US-Vietnam Trade Accelerating But Direct Investment Lags Behind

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Michael Ryan, Associate Director at IHS Markit recently appeared as a guest on the Manufacturing Matters podcast to talk about the US manufacturing sector balance sheet. Below is an article just published by Mr. Ryan on US-Vietnam trade relations in the wake of the US-China trade war.

To listen to Mr. Ryan’s interview with Manufacturing Matters Host Cliff Waldman, Click Here

Summary: US imports from Vietnam are surging as an alternative to mainland China but challenges are impeding the creation of parallel supply chains, including the lack of a free-trade agreement and limited access to skilled labor.

US imports from Vietnam are up 34.8% year on year, year to date (y/y, YTD) through September, after a 5.8% gain in 2018. Comparatively, imports from mainland China to the United States shrank 13.4% y/y, YTD though the same period in 2019, with tariffs making a sizable dent since the trade war launched July 2018.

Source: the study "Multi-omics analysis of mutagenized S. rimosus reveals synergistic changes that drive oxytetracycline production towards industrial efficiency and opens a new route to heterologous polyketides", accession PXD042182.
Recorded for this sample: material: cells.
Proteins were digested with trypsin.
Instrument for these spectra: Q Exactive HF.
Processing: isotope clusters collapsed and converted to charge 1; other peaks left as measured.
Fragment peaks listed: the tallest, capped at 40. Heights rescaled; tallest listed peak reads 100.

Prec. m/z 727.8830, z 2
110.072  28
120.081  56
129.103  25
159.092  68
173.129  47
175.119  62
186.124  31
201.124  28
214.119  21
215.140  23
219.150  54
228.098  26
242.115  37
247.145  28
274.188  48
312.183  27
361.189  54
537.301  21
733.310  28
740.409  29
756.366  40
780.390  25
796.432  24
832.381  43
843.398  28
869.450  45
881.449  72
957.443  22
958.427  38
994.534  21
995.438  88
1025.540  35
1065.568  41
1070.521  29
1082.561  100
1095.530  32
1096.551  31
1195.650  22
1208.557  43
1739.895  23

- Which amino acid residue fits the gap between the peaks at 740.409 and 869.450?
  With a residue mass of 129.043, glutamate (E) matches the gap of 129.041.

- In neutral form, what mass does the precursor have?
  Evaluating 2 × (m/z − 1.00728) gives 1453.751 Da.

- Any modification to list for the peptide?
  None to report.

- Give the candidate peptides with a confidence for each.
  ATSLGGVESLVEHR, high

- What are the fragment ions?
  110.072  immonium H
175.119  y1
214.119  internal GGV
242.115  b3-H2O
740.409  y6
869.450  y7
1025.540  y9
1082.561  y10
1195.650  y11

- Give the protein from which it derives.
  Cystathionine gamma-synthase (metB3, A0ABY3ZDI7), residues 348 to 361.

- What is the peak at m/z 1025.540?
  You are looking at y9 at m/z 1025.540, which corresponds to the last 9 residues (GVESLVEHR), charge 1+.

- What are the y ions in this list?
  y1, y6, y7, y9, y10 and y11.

The US is Vietnam’s second-largest export market behind mainland China, accounting for 18.7% of total goods exports but only 2.7% of foreign direct investment. Despite forged interests amidst the backdrop of the trade war and Vietnam’s closer integration into the global trading system, neither the US and Vietnam nor the US and Association of Southeast Asian Nations (ASEAN) have secured a free-trade agreement. This is but one of many factors tempering the pace and magnitude of supply-chain diversification.

Another major issue is access to skilled labor, particularly at a time when so many companies are making simultaneous inquiries. This is compounded by difficulties in finding contractors who can design parts to desired specifications and quality standards. Simply, demand is outpacing the current ability to supply.

China trade alternatives

The splitting of production across countries with different regulatory, labor, tax, environmental, and safety standards has muddled streamlined and established processes. Businesses are faced with long lead times to search out the right facilities, find local business partners, and receive government permits.

New logistical routes must be mapped in a context of infrastructure bottlenecks, including poor roads and congested ports. US regulators need time to assess the safety of new production coming from new sources. Taken in combination, these factors are lengthening the delivery cycle to consumers and point to a drawn-out process of extricating operations from mainland China’s orbit.